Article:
Through the thoughts, actions and letters of these three, the reader gets to have an intimate view of a Victorian marriage, where husband and wife were restricted by social norms, intimacy was rare, and especially reputation was considered important. Women had few rights, and many seem to be content with their lot, spending their days in social calls, raising their children, and charitable work. For Helen, her days are frivolous, spending too much money, avoiding her husband, and making attempts to be a mother to her two daughters. She makes choices that are impulsive at best, and one is about to bring her comfortable world to an end.

I don't want to reveal much more. I have to say that Donoghue's writing is wonderfully evocative of the period, filled with details of life for the well-to-do, the customs of the time, and most of all, the minds of three people in a very complicated relationship. All three of them are given very distinct voices and motivations and I found their story to be both compelling and heartbreaking. The author does what very few can manage -- make you both sympathetic to the plight they are in, and at the same time make you cringe at what they do and say.

Helen in particular is a very conflicted character, with behavior that infuriated me at times, and while I couldn't look away from the impeding doom, I did keep hoping that some sort of miracle would happen. As for Fido, she is an unusual heroine, very different than most subjects of historical fiction being not at all pretty, not looking for a life-partner, and having determination to find her own future -- on her terms.

There is one glaring error in this book, and as it is a technical one, not one in style or narrative, it's a minor one. The typeface used for the letters in the story is a very difficult one to read at first, rendered in a flowing, cursive font, with plenty of flourishes. Very pretty perhaps, and a nice conceit, but very hard to read at first.

For those readers who want to read something that focuses on a story that is revealing and entertaining, this is an excellent story. The author has an afterword that discloses a surprise, and one that I won't spoil -- you'll just have to find out for yourself.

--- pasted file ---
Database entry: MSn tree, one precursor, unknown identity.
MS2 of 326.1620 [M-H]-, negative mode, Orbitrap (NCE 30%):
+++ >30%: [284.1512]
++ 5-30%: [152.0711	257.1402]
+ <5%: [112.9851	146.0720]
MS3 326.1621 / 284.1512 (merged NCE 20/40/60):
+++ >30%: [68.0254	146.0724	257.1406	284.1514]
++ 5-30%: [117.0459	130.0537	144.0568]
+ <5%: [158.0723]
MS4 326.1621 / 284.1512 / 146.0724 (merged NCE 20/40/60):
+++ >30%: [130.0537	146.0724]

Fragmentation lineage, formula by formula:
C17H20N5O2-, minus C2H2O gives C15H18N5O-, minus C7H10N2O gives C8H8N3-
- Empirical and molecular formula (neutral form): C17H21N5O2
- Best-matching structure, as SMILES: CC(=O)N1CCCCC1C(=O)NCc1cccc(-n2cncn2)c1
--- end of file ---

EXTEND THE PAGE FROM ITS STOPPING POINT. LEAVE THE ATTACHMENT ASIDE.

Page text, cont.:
9 internautes sur 10 ont trouvé ce commentaire utile 
5.0 étoiles sur 5 A splendid read 11 juillet 2008
Par Deborah Peifer - Publié sur Amazon.com
Format:Relié|Achat vérifié
It should come as no surprise to anyone who has read any of Emma Donoghue's earlier novels that The Sealed Letter is an astonishingly well written and compelling novel. Based on a notorious nineteenth century divorce case, The Sealed Letter explores ideas about friendship and feminism, marriage and motherhood, honor and dishonor with wit, compassion and eloquence. I will call The Sealed Letter a courtroom drama as long as you promise not to imagine for a moment that there is anything of the formulaic in Donoghue's sure hand. A book to read and reread, to savor for its language and its history, its compelling characters and heart-stopping plot. An altogether worthy successor to the extraordinary Slammerkin and the splendid Life Mask.
4 internautes sur 4 ont trouvé ce commentaire utile 
5.0 étoiles sur 5 Donoghue manages to place Fido's story firmly in history without losing any of its emotional resonance and power 18 novembre 2008
Par Bookreporter - Publié sur Amazon.com
Format:Relié
Scandalous charges, shocking countercharges, stained dresses, sealed letters --- these are the stuff of 20th-century sex scandals like the Clinton/Lewinsky affair, right? Not so, proves Emma Donoghue in THE SEALED LETTER, a novel set in the Victorian era, centered on a highly publicized divorce case that ruined lives and riveted an entire country.

The book's central character is Emily Faithfull, nicknamed Fido. An enlightened preacher's daughter who supports herself through her printing business, Fido is at the forefront of the burgeoning movement for women's rights in England. But all her success, not to mention her reputation, is put at risk when Fido's oldest friend, Helen Codrington, returns to London from her husband's posting in Malta.